An evaluation on different origins of natural organic matters using various anodes by electrocoagulation

Feride Ulu, Sibel Barişçi, Mehmet Kobya, Mika Sillanpää

Research output: Contribution to journalArticlepeer-review

37 Citations (Scopus)

Abstract

In this investigation, natural organic matters (NOM) of different origins (commercial, terrestrial and natural water) were treated by electrocoagulation (EC) process using aluminum, iron and hybrid electrodes. Electrode type effect on removal efficiency was observed for each NOM (commercial, terrestrial, and natural). The results were presented as dissolved organic carbon (DOC) (mgL-1) and UV/VIS absorbance (cm-1). The specific UV absorbance (SUVA) was determined before and after treatment of water. The lowest effluent concentration was obtained as 5.05mgL-1 with hybrid electrode for natural NOM source at its original pH 7.3. In addition, among the metal types, the best UV-abs-254 removal efficiency was obtained as 92.4% with 0.0312cm-1 by hybrid electrode at the end of the process. The color removal efficiency of water occurred successfully by Al and hybrid electrodes. Aquatic NOM source was the most resistant to EC treatment with DOC reduction of 71.1%, 59.8%, and 68.6% for Al, Fe and hybrid electrodes, respectively. Zeta potential and floc size of colloids were observed during the process for the determination of destabilization level of natural organic matters in EC process. Fast coagulation or flocculation and incipient instability were formed during electrolysis time for Al and Fe electrode, respectively. SUVA value was reduced to below 2 for three NOM sources studied. The EC process was shown to be a viable for different NOM sources with various metals.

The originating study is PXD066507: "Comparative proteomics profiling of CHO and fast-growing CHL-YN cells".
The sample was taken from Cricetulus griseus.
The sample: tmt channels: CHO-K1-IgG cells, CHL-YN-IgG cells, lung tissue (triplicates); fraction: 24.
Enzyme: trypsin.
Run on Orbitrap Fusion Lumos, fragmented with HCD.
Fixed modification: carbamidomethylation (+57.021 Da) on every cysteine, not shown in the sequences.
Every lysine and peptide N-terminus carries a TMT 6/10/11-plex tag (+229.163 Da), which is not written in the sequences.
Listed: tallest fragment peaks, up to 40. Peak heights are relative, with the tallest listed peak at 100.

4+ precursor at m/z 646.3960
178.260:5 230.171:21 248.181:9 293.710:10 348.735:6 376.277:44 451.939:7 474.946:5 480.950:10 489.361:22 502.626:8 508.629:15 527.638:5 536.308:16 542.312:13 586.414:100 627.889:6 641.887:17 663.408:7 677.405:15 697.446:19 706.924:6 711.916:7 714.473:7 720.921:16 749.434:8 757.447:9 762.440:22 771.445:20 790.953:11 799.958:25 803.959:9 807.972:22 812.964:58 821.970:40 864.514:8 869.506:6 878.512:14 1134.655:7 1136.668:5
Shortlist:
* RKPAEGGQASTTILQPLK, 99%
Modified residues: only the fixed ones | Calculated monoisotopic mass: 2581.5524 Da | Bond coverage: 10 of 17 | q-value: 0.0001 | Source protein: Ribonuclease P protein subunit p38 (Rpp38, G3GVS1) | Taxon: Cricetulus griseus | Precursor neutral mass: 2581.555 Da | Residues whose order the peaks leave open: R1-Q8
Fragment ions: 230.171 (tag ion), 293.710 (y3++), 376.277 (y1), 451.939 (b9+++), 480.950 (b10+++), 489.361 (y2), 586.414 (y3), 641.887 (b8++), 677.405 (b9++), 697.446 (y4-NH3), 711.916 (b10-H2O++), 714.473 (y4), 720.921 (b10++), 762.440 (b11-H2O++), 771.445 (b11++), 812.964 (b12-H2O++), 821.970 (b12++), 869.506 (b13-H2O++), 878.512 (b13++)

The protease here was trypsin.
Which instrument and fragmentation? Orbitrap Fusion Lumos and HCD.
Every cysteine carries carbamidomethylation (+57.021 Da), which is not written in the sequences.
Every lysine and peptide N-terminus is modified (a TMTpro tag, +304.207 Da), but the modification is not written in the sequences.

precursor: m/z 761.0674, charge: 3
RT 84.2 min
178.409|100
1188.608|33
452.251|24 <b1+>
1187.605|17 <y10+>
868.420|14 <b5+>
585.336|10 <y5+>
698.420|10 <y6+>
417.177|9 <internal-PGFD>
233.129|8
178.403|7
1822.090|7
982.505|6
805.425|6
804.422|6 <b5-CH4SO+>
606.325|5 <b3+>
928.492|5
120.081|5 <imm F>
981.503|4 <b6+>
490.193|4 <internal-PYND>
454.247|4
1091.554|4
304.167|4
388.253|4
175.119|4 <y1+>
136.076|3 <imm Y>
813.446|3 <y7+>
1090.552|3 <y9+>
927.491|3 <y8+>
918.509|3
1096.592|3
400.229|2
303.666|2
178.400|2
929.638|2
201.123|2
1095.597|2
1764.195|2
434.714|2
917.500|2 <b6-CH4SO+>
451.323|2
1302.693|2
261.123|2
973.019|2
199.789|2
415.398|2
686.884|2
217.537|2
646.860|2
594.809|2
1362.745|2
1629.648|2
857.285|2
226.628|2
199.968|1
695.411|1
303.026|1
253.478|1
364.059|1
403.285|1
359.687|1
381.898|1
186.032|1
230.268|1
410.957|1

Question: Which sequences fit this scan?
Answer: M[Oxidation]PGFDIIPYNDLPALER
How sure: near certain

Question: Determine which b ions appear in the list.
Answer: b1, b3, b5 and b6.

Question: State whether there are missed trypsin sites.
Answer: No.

Original languageEnglish
Pages (from-to)108-114
Number of pages7
JournalChemosphere
Volume125
DOIs
Publication statusPublished - 1 Apr 2015
Externally publishedYes

Keywords

  • Electrocoagulation (EC)
  • Floc size
  • NOM
  • Zeta potential

ASJC Scopus subject areas

  • Environmental Engineering
  • Environmental Chemistry
  • General Chemistry
  • Pollution
  • Health, Toxicology and Mutagenesis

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